We’ve looked at stories that are told by subjective narrators within the narration of other narrators, which I referred to as ‘framed narratives’, but there are other types of narrative which I wouldn’t class as ‘framed narratives’. In these third-person, or even another first-person narrator, is used to show events or aspects of characters, that the primary narrator isn’t privy to. For instance we may switch to another narrator to follow them on a plot pertinent path that the narrator doesn’t follow them on.

This can sound like an easy way to fill out those bits the first-person narrator doesn’t see but they can have their perils. For example, if we have a chapter where we change to a third-person narrator to show another character’s actions or perspective we can’t really do it just once. We could do it once for that character then do it again for a different character and so on but a single third-person chapter within a first-person novel can be difficult to pull off, though not impossible. Generally speaking if we were to put only one third-person chapter in the middle then it would be jarring because it would likely feel out of place as if we’d just done it to fill in this plot point. It could work if it was a long chapter, or a collection of chapters together, or a section with an alternate narrator because this would devote more time to that perspective so it wouldn’t give them impression of being thrown in for convenience.

However, a chapter at the beginning or/and end can work, particularly if we’d killed off our narrator and need some ends tying off. And yes, just because a character is telling their own story doesn’t mean we can’t kill them off. If they’re telling their own story and they die at the end then it’s unavoidable but it can be tricky if we still need to tie off some plot points, if we use an alternate point of view to do this then it would work best with an established character rather than one who appears at the end for the sole purpose of finishing the story. As we’ve discussed before characters who randomly appear towards the end to effect the plot in major ways rarely work.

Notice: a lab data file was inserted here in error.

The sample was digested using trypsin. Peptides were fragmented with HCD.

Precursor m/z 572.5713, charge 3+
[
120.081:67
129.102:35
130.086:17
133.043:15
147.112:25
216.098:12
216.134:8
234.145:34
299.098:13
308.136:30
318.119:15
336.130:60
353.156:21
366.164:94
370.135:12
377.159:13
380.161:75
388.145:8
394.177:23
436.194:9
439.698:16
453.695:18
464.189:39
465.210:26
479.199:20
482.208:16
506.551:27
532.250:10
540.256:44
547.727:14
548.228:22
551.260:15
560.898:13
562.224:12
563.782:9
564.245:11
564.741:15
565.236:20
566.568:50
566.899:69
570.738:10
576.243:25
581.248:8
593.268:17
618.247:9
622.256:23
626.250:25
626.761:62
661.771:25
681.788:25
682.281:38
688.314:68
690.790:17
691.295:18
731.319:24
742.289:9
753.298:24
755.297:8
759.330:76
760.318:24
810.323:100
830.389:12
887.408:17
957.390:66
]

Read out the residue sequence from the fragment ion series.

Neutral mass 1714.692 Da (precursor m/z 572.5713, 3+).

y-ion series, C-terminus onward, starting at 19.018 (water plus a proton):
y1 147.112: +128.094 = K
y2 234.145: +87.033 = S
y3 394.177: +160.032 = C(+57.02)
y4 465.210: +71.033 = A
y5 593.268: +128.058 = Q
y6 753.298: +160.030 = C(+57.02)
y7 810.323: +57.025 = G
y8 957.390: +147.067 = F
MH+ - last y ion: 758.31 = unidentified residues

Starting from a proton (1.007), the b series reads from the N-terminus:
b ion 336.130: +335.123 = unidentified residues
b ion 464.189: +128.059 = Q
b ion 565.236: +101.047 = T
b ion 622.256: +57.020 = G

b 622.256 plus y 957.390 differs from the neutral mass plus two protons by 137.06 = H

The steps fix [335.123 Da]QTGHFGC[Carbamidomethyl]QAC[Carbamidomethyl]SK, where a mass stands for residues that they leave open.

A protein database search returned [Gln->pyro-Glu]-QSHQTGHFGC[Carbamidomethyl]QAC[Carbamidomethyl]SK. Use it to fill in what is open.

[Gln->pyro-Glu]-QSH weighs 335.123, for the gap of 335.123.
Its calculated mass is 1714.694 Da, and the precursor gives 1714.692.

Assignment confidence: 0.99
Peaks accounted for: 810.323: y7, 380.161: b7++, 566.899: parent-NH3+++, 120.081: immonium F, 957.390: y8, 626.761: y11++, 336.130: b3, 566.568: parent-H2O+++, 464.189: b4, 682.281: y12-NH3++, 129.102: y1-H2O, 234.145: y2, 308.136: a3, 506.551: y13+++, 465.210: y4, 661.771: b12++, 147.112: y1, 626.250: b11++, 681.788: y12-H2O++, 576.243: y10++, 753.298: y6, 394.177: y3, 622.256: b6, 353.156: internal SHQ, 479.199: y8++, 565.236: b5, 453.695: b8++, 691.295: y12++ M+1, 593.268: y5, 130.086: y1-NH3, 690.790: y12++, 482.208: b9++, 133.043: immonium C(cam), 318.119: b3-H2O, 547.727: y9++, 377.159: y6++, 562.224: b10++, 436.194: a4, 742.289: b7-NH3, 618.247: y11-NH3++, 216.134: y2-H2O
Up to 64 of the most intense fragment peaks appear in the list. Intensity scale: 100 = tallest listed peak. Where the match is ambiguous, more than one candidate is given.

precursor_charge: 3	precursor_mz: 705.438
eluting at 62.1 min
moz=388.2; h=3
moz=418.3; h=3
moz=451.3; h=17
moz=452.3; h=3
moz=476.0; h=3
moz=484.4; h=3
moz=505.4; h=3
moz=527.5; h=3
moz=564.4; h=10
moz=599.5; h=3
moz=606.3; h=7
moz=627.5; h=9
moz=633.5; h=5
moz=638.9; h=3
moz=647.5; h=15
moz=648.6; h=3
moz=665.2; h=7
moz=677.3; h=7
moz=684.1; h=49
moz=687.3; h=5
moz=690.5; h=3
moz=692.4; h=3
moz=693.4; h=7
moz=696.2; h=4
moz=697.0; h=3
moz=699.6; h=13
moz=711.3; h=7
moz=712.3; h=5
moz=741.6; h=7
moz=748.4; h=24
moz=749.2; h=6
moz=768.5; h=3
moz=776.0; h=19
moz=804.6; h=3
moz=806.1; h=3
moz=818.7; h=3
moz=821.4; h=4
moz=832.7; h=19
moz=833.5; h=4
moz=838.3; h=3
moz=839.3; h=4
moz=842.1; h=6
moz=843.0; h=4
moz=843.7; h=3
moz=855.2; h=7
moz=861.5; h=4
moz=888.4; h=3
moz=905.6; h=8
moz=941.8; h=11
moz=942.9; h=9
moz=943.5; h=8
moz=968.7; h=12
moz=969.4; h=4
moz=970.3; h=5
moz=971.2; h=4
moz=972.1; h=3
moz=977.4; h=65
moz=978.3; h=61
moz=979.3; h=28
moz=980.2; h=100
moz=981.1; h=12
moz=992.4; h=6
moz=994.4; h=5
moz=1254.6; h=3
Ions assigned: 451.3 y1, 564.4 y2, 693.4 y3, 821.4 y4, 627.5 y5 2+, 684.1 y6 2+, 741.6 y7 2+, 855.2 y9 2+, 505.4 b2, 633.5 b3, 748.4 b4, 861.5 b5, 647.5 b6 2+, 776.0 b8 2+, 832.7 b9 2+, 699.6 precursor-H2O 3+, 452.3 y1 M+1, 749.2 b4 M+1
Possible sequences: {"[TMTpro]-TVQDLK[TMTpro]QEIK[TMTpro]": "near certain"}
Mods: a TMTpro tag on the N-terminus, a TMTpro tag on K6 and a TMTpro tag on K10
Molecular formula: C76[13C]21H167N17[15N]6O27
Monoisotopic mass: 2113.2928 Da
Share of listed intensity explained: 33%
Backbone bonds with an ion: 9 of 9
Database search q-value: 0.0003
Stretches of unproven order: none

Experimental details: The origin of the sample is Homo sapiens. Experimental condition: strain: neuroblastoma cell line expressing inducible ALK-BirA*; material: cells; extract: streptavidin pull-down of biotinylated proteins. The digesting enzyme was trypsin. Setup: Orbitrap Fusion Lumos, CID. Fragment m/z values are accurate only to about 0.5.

Just as we can use third-person to introduce a different perspective on events we can also use another first-person narrator. This has its own problems though because a first-person narrator needs their own distinct voice so were we to use two first-person perspectives they would, ideally, need to speak differently which is where thinking about a first-person perspective in terms of dialogue/monologue can help, but this is a later article.

Simply because filling in parts of the plot with alternate narrators might seem easier it doesn’t mean you need to do this. A story can be told entirely from a single character’s perspective and be completely satisfying. To do so we need to let go of the ideas of omniscient narration where the reader needs to be privy to the thoughts and feelings of every and any character and embrace a few of the benefits of not being able to dip into every character’s thoughts.


For more writing advice see my Advice Page. For more on narration/narrative see Finding Your Perspective and Finding Your Voice. You may also find my internal monologue series useful under Finding The Characters.

NOTE: Each article series comes in five parts published between Monday and Friday. Check back tomorrow for the next part.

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